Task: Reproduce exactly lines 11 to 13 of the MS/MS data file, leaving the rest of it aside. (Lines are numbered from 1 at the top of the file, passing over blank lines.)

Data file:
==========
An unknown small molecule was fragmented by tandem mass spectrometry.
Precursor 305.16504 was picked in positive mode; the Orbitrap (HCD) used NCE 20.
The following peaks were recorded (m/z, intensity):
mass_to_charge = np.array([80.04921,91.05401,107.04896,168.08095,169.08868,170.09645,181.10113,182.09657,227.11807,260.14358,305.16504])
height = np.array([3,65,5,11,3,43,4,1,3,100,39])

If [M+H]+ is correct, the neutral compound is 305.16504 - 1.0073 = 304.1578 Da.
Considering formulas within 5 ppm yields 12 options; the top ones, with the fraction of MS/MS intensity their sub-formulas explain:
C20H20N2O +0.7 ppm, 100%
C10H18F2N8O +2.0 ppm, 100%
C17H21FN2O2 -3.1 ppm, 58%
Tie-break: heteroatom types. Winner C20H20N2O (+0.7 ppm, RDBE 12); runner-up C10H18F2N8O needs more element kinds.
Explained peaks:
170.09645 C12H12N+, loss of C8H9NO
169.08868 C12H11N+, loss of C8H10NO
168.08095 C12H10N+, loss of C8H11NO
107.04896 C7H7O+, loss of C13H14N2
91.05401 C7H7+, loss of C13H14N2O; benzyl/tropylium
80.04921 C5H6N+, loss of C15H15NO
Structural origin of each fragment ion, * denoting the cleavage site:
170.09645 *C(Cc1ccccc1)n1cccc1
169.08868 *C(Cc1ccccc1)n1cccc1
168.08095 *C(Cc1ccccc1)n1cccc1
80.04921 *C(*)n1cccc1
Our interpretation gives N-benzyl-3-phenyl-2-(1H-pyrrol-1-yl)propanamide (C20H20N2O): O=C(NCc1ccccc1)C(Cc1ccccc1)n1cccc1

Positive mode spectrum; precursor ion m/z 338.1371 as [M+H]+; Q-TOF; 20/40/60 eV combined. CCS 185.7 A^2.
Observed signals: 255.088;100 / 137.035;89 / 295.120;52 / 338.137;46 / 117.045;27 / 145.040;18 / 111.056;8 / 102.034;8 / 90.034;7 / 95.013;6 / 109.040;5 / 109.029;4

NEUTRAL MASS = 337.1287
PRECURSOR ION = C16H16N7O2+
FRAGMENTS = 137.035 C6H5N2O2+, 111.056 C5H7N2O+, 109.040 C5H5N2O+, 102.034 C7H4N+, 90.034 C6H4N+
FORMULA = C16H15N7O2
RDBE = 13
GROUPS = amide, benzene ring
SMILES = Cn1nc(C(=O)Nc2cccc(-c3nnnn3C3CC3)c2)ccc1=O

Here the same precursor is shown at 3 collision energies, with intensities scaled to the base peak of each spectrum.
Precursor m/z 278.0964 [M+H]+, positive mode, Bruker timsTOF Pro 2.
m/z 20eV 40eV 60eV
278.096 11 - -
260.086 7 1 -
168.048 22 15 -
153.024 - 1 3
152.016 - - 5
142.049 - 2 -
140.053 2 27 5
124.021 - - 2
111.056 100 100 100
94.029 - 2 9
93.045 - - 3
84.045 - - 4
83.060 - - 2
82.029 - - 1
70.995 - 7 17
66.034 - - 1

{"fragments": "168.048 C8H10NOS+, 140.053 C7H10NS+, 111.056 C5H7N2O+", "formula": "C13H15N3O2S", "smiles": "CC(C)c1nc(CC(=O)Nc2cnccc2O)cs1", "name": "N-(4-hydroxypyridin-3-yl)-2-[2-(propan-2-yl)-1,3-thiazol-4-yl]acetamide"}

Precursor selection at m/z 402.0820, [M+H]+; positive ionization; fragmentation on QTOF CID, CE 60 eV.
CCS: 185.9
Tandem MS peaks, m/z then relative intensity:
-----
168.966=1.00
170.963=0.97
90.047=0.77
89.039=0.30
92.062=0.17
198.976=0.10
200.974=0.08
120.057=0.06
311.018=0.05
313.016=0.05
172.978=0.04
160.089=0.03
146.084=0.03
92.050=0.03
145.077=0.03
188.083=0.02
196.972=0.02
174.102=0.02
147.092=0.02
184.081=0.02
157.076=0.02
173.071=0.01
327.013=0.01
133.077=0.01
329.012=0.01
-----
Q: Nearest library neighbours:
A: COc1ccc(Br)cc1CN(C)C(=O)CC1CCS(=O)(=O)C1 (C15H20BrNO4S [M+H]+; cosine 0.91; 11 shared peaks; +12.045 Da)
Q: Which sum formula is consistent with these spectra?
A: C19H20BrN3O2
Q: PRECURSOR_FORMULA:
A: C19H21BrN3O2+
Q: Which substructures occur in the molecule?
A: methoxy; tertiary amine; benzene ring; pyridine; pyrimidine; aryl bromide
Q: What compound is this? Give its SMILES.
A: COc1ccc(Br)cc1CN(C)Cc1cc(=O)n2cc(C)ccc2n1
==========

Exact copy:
Tie-break: heteroatom types. Winner C20H20N2O (+0.7 ppm, RDBE 12); runner-up C10H18F2N8O needs more element kinds.
Explained peaks:
170.09645 C12H12N+, loss of C8H9NO